National Theatre Of Greece Presents Euripides' Bacchae


  • When: 02 Aug 2024 - 03 Aug 2024
  • Time: 21:00 - 23:00
  • Where: Ancient Theatre of Epidaurus
  • Price: From 5€
  • Title: National Theatre Of Greece Presents Euripides' Bacchae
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  • Contact Number: 2105288100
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National Theatre Of Greece Presents Euripides' Bacchae
On Friday 2 and Saturday 3 August, the National Theatre of Greece presents Euripides’ The Bacchae, with Greek and English surtitles, at the Ancient Theatre of Epidaurus.

Directed by Thanos Papakonstantinou as part of the Athens Epidaurus Festival, this tragedy of mysticism and ecstasy – but also of barbarity – is an enthralling artistic experience orchestrated by the god of theatre himself, Dionysus.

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About The Bacchae

When the god Dionysus arrives in Thebes, King Pentheus refuses to acknowledge his first cousin as a divinity and forbids his subjects to worship him. This excites the wrath of Dionysus, who, in a tragic reversal of persecutor and persecuted, leads Pentheus to destruction at the hands of his own mother.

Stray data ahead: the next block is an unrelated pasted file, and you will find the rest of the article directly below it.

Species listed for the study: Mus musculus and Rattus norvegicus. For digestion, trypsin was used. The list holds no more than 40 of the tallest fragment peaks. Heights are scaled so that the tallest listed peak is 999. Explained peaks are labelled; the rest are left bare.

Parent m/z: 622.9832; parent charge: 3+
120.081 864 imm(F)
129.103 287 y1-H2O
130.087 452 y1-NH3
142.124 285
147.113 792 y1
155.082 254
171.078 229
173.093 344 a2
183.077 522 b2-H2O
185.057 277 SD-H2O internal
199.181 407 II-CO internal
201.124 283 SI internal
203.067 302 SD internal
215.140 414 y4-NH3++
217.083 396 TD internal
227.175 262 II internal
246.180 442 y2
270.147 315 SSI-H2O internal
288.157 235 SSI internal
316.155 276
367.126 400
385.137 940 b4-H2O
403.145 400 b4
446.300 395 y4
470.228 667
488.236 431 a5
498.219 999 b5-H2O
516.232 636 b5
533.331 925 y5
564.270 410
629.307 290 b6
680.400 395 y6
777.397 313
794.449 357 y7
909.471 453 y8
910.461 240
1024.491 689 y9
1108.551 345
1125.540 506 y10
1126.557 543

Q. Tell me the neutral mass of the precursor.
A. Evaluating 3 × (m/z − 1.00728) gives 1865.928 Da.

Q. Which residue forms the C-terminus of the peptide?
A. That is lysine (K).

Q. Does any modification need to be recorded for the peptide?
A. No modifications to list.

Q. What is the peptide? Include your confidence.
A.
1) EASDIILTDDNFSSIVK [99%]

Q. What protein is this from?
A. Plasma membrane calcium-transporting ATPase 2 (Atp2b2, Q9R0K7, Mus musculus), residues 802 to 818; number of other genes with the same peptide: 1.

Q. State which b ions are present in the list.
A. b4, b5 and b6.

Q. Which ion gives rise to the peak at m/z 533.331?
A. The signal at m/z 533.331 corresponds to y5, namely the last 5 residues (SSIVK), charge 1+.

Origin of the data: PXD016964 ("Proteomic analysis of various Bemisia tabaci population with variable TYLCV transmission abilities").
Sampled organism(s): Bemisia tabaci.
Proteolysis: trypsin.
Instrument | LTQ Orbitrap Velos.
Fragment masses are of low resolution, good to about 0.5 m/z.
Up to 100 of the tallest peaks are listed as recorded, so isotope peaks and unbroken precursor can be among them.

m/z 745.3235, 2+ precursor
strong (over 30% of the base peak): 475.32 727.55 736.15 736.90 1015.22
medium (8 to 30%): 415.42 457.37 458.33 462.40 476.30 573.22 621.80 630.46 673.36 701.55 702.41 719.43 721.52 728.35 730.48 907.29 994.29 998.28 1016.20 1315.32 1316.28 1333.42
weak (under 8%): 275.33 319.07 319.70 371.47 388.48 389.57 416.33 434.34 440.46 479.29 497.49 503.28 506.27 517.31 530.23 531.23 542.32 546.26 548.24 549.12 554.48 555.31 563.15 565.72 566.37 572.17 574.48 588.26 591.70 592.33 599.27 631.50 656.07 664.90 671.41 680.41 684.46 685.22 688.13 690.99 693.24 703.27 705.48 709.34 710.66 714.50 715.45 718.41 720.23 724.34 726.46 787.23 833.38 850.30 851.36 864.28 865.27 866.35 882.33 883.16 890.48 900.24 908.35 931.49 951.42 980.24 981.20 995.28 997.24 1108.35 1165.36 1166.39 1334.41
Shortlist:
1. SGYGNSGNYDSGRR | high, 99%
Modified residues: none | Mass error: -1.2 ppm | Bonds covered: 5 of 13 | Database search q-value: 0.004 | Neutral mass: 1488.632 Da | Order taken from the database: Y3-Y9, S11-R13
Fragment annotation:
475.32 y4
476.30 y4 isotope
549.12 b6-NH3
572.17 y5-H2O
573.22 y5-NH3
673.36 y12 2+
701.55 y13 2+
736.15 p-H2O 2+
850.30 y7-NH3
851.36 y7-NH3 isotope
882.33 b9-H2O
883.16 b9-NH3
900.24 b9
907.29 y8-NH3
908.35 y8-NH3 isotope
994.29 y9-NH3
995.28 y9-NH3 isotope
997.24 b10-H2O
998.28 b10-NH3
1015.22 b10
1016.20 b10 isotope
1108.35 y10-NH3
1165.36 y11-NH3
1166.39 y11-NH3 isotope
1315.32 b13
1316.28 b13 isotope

Euripides wrote The Bacchae – a tragedy of Greeks, rulers and people, according to the great Polish theatre critic and theoretician Jan Kott – in the third decade of the Peloponnesian War, when History was now out of control. The great tragic poet composed it during his last year in Macedonia, where he had come into contact with the cult of Dionysus.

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Not for the first time bringing his fellow-citizens face-to-face with behaviour that he had condemned throughout his life, Euripides constructed a tragedy – one of the few with Dionysus as a main character – about the god’s conflict with mortals, human virtue and savagery, caution and fallacy, and the rational and the irrational. For Euripides, when man is overcome by his bestial instincts, when barbarity awakens furiously within him, all social co-existence is negated, even when it is that cornerstone of society, the relationship of mother and child.

It is violence that means the end of the city-state of Athens. And as the tragedy grapples with the essence of human identity, political or individual (with the end of the latter), The Bacchae becomes – in many respects – a drama about the death of ancient tragedy itself.